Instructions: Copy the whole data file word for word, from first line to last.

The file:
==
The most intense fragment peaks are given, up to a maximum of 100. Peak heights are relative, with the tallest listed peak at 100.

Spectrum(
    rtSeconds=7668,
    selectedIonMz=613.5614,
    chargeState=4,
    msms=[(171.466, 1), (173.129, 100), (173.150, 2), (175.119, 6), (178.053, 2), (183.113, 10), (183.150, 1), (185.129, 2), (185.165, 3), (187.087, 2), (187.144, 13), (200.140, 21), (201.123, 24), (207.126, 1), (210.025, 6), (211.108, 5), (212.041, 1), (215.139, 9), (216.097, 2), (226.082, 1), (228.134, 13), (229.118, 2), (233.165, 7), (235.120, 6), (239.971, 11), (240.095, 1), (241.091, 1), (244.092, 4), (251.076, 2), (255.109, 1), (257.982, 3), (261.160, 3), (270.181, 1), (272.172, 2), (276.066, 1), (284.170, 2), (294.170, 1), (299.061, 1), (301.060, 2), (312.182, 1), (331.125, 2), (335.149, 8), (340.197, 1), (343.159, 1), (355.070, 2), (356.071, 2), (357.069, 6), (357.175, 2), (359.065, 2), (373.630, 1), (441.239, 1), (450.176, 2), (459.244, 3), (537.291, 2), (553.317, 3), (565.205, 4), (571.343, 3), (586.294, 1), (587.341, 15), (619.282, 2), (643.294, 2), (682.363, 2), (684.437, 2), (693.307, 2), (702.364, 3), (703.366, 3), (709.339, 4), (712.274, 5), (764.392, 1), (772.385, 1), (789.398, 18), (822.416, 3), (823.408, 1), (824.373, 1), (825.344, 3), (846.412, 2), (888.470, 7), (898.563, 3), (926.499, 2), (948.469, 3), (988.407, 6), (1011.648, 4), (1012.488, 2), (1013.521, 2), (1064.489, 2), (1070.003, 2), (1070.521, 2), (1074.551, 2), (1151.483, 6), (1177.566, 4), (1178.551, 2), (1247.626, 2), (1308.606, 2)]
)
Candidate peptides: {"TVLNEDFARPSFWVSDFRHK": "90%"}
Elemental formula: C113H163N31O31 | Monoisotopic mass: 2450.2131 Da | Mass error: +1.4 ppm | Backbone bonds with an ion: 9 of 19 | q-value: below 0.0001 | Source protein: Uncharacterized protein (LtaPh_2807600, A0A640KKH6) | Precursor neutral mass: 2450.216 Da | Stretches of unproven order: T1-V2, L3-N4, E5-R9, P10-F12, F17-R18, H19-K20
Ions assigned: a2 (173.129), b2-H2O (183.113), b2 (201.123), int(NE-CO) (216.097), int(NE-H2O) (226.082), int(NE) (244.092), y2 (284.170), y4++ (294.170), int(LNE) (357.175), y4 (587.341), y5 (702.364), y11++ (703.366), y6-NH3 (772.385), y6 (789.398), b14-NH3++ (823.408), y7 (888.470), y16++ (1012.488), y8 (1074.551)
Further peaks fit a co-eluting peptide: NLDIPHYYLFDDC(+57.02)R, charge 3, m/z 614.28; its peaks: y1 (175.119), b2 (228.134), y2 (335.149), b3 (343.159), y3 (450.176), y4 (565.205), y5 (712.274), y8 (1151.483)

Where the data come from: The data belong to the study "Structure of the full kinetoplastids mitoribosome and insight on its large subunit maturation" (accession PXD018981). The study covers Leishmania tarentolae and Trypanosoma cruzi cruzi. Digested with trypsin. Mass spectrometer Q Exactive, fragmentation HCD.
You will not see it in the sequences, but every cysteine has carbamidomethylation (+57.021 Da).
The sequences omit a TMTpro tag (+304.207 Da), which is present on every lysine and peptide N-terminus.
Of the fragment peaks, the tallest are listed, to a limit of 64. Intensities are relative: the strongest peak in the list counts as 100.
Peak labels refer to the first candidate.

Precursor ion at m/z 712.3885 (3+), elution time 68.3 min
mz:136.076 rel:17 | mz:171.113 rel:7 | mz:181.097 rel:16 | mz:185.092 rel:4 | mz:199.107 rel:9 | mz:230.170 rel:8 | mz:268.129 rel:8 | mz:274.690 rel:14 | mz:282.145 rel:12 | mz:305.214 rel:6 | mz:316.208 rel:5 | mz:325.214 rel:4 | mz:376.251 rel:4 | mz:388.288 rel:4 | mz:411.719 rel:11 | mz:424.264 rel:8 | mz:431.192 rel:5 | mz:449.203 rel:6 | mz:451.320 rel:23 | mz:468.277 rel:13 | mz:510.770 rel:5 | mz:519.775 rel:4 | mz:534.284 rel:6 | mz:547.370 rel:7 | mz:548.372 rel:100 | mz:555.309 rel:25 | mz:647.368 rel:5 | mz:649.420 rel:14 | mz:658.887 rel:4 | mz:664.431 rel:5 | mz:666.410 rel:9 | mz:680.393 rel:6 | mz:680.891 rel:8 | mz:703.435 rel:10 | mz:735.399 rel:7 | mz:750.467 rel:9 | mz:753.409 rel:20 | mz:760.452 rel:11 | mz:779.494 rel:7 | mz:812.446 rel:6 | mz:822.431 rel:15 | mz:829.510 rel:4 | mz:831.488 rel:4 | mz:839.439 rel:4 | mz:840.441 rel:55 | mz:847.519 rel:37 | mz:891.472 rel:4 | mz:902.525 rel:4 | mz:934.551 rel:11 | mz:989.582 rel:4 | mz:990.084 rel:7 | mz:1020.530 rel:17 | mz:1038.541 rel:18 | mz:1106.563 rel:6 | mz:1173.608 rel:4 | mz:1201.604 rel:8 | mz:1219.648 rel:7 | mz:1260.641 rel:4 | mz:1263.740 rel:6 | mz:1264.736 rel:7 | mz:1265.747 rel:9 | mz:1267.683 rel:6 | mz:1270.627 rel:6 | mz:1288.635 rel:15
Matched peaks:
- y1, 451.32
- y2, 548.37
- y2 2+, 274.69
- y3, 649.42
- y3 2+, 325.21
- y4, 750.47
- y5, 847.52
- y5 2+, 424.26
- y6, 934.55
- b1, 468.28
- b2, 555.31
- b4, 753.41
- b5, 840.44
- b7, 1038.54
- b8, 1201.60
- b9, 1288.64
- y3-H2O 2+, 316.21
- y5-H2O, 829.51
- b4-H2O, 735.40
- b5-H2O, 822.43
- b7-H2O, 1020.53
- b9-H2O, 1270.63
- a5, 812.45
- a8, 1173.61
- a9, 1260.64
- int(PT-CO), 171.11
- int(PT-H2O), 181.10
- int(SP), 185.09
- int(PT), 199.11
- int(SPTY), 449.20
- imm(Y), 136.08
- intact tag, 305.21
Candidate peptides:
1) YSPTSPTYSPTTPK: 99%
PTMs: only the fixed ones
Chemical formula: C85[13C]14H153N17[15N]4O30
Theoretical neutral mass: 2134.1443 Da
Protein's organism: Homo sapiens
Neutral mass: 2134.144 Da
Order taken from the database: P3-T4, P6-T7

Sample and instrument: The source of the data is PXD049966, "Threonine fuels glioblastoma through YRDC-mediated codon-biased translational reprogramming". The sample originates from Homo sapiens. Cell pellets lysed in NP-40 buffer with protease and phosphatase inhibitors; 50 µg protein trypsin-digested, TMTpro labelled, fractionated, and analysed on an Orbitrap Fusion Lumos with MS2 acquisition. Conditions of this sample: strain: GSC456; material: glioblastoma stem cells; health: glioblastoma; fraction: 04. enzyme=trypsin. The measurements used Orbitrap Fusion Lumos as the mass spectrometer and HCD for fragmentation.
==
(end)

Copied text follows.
The most intense fragment peaks are given, up to a maximum of 100. Peak heights are relative, with the tallest listed peak at 100.

Spectrum(
    rtSeconds=7668,
    selectedIonMz=613.5614,
    chargeState=4,
    msms=[(171.466, 1), (173.129, 100), (173.150, 2), (175.119, 6), (178.053, 2), (183.113, 10), (183.150, 1), (185.129, 2), (185.165, 3), (187.087, 2), (187.144, 13), (200.140, 21), (201.123, 24), (207.126, 1), (210.025, 6), (211.108, 5), (212.041, 1), (215.139, 9), (216.097, 2), (226.082, 1), (228.134, 13), (229.118, 2), (233.165, 7), (235.120, 6), (239.971, 11), (240.095, 1), (241.091, 1), (244.092, 4), (251.076, 2), (255.109, 1), (257.982, 3), (261.160, 3), (270.181, 1), (272.172, 2), (276.066, 1), (284.170, 2), (294.170, 1), (299.061, 1), (301.060, 2), (312.182, 1), (331.125, 2), (335.149, 8), (340.197, 1), (343.159, 1), (355.070, 2), (356.071, 2), (357.069, 6), (357.175, 2), (359.065, 2), (373.630, 1), (441.239, 1), (450.176, 2), (459.244, 3), (537.291, 2), (553.317, 3), (565.205, 4), (571.343, 3), (586.294, 1), (587.341, 15), (619.282, 2), (643.294, 2), (682.363, 2), (684.437, 2), (693.307, 2), (702.364, 3), (703.366, 3), (709.339, 4), (712.274, 5), (764.392, 1), (772.385, 1), (789.398, 18), (822.416, 3), (823.408, 1), (824.373, 1), (825.344, 3), (846.412, 2), (888.470, 7), (898.563, 3), (926.499, 2), (948.469, 3), (988.407, 6), (1011.648, 4), (1012.488, 2), (1013.521, 2), (1064.489, 2), (1070.003, 2), (1070.521, 2), (1074.551, 2), (1151.483, 6), (1177.566, 4), (1178.551, 2), (1247.626, 2), (1308.606, 2)]
)
Candidate peptides: {"TVLNEDFARPSFWVSDFRHK": "90%"}
Elemental formula: C113H163N31O31 | Monoisotopic mass: 2450.2131 Da | Mass error: +1.4 ppm | Backbone bonds with an ion: 9 of 19 | q-value: below 0.0001 | Source protein: Uncharacterized protein (LtaPh_2807600, A0A640KKH6) | Precursor neutral mass: 2450.216 Da | Stretches of unproven order: T1-V2, L3-N4, E5-R9, P10-F12, F17-R18, H19-K20
Ions assigned: a2 (173.129), b2-H2O (183.113), b2 (201.123), int(NE-CO) (216.097), int(NE-H2O) (226.082), int(NE) (244.092), y2 (284.170), y4++ (294.170), int(LNE) (357.175), y4 (587.341), y5 (702.364), y11++ (703.366), y6-NH3 (772.385), y6 (789.398), b14-NH3++ (823.408), y7 (888.470), y16++ (1012.488), y8 (1074.551)
Further peaks fit a co-eluting peptide: NLDIPHYYLFDDC(+57.02)R, charge 3, m/z 614.28; its peaks: y1 (175.119), b2 (228.134), y2 (335.149), b3 (343.159), y3 (450.176), y4 (565.205), y5 (712.274), y8 (1151.483)

Where the data come from: The data belong to the study "Structure of the full kinetoplastids mitoribosome and insight on its large subunit maturation" (accession PXD018981). The study covers Leishmania tarentolae and Trypanosoma cruzi cruzi. Digested with trypsin. Mass spectrometer Q Exactive, fragmentation HCD.
You will not see it in the sequences, but every cysteine has carbamidomethylation (+57.021 Da).
The sequences omit a TMTpro tag (+304.207 Da), which is present on every lysine and peptide N-terminus.
Of the fragment peaks, the tallest are listed, to a limit of 64. Intensities are relative: the strongest peak in the list counts as 100.
Peak labels refer to the first candidate.

Precursor ion at m/z 712.3885 (3+), elution time 68.3 min
mz:136.076 rel:17 | mz:171.113 rel:7 | mz:181.097 rel:16 | mz:185.092 rel:4 | mz:199.107 rel:9 | mz:230.170 rel:8 | mz:268.129 rel:8 | mz:274.690 rel:14 | mz:282.145 rel:12 | mz:305.214 rel:6 | mz:316.208 rel:5 | mz:325.214 rel:4 | mz:376.251 rel:4 | mz:388.288 rel:4 | mz:411.719 rel:11 | mz:424.264 rel:8 | mz:431.192 rel:5 | mz:449.203 rel:6 | mz:451.320 rel:23 | mz:468.277 rel:13 | mz:510.770 rel:5 | mz:519.775 rel:4 | mz:534.284 rel:6 | mz:547.370 rel:7 | mz:548.372 rel:100 | mz:555.309 rel:25 | mz:647.368 rel:5 | mz:649.420 rel:14 | mz:658.887 rel:4 | mz:664.431 rel:5 | mz:666.410 rel:9 | mz:680.393 rel:6 | mz:680.891 rel:8 | mz:703.435 rel:10 | mz:735.399 rel:7 | mz:750.467 rel:9 | mz:753.409 rel:20 | mz:760.452 rel:11 | mz:779.494 rel:7 | mz:812.446 rel:6 | mz:822.431 rel:15 | mz:829.510 rel:4 | mz:831.488 rel:4 | mz:839.439 rel:4 | mz:840.441 rel:55 | mz:847.519 rel:37 | mz:891.472 rel:4 | mz:902.525 rel:4 | mz:934.551 rel:11 | mz:989.582 rel:4 | mz:990.084 rel:7 | mz:1020.530 rel:17 | mz:1038.541 rel:18 | mz:1106.563 rel:6 | mz:1173.608 rel:4 | mz:1201.604 rel:8 | mz:1219.648 rel:7 | mz:1260.641 rel:4 | mz:1263.740 rel:6 | mz:1264.736 rel:7 | mz:1265.747 rel:9 | mz:1267.683 rel:6 | mz:1270.627 rel:6 | mz:1288.635 rel:15
Matched peaks:
- y1, 451.32
- y2, 548.37
- y2 2+, 274.69
- y3, 649.42
- y3 2+, 325.21
- y4, 750.47
- y5, 847.52
- y5 2+, 424.26
- y6, 934.55
- b1, 468.28
- b2, 555.31
- b4, 753.41
- b5, 840.44
- b7, 1038.54
- b8, 1201.60
- b9, 1288.64
- y3-H2O 2+, 316.21
- y5-H2O, 829.51
- b4-H2O, 735.40
- b5-H2O, 822.43
- b7-H2O, 1020.53
- b9-H2O, 1270.63
- a5, 812.45
- a8, 1173.61
- a9, 1260.64
- int(PT-CO), 171.11
- int(PT-H2O), 181.10
- int(SP), 185.09
- int(PT), 199.11
- int(SPTY), 449.20
- imm(Y), 136.08
- intact tag, 305.21
Candidate peptides:
1) YSPTSPTYSPTTPK: 99%
PTMs: only the fixed ones
Chemical formula: C85[13C]14H153N17[15N]4O30
Theoretical neutral mass: 2134.1443 Da
Protein's organism: Homo sapiens
Neutral mass: 2134.144 Da
Order taken from the database: P3-T4, P6-T7

Sample and instrument: The source of the data is PXD049966, "Threonine fuels glioblastoma through YRDC-mediated codon-biased translational reprogramming". The sample originates from Homo sapiens. Cell pellets lysed in NP-40 buffer with protease and phosphatase inhibitors; 50 µg protein trypsin-digested, TMTpro labelled, fractionated, and analysed on an Orbitrap Fusion Lumos with MS2 acquisition. Conditions of this sample: strain: GSC456; material: glioblastoma stem cells; health: glioblastoma; fraction: 04. enzyme=trypsin. The measurements used Orbitrap Fusion Lumos as the mass spectrometer and HCD for fragmentation.